This was not the individual lock down effort by Gardner that it’s made out to be. He played tough and with effort throughout; but he also had some mental lapses, some moments where his size was exploited, and UVa sent a lot of resources and help his way. Also, Banchero had a bad shooting night despite quite a few wide open looks from outside:

On the first play above, Clark does a great job helping to stop Banchero’s dribble, but both Gardner and Clark attempt to recover to Clark’s man and Banchero gets a wide open look from three, which he just misses. On the second, Gardner is flat footed and loses concentration/track of Banchero for a bit on the play. By the time the ball is kicked back out to him, Gardner’s isn’t there to close out on the shot despite basically standing in position the entire play. Again, Banchero just misses. Now, you can argue that Paolo wasn’t the greatest three-point shooter last season, but he was still over 33% and it certainly wasn’t in UVa’s strategy (as you can see throughout the rest of the game) to just give him those open looks.

He also missed some shots that he created that he probaly should have, and normally would have, made:

Yes, Gardner bumps him on his way up and disrupts the shot (you could make a strong argument that he fouled him), but Banchero still creates a blow by dribble and creates a layup that he normally finishes. At the very least, we’re fortunate to come away with a stop there, not get a whistle blown, and have Banchero miss one point blank. Certainly, it’s not lock down defense. This is lock down:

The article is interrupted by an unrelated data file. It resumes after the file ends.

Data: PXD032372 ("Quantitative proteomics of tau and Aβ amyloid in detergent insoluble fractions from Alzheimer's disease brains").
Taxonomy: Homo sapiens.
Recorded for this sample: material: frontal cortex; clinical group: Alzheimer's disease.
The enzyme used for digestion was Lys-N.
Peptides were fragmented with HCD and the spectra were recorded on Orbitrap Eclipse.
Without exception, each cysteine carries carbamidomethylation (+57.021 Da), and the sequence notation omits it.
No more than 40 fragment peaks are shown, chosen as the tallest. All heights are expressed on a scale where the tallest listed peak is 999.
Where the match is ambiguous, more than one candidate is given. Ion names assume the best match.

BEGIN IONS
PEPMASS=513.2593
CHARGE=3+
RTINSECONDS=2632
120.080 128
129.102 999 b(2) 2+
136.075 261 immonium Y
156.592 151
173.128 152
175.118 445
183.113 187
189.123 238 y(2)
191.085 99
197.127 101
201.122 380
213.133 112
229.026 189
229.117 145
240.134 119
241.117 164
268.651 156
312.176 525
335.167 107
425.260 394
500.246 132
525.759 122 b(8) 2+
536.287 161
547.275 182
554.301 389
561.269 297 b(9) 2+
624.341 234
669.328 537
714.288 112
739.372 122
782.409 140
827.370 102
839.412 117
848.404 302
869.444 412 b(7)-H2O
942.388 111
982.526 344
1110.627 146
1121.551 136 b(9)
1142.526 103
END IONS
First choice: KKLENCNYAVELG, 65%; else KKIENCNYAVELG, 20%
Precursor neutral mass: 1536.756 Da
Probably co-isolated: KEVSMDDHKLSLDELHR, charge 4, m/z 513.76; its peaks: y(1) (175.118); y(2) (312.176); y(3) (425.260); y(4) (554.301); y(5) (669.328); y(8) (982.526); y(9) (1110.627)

And yes, I’m well aware that not everyone can be Reece Beekman, but I wanted an opportunity to highlight that completely sick stop and I DO think it’s a good comparison in the sense that we know what stifling defense looks like vs. the previous clip which is unsustainable and much more often leads to points than not. Let’s remember that historically we’ve had players who can regularly do stuff like this at the position:

Duke was making a focused effort to play through both Banchero and whoever Clark was guarding this game. While it’s true that they were finding more (much) success targeting Clark, they still ran the rest of their offense through Banchero and he still had success creating for others as we attempted to adapt. In the second clip above where I’m showcasing the quality defense that Gardner played, you even get a quick glimpse of this at the end. Even though Gardner anticipates Banchero’s post move and does a great job to adjust to bother it, in doing so he expends so much effort that he falls completely out of position and Banchero has a free path to crash the glass. In this situation, Shedrick is there and we’re lucky to get the carom to deflect off of Duke, but on this play:

He very similarly does a great job anticipating and swiping at the spin, only to completely forget to box out one of the largest players on the court, who ducks right around him, grabs the rebound, and gets fouled. This counted as one of his missed field goals, but he still generated an offensive rebound and two points off of it.

Banchero wasn’t shooting well, and some of this was certainly due to a combination of Gardner and the fact that we were regularly double teaming him in an attempt to help/disrupt his rhythm. But he really didn’t have a problem getting a look if he wanted it.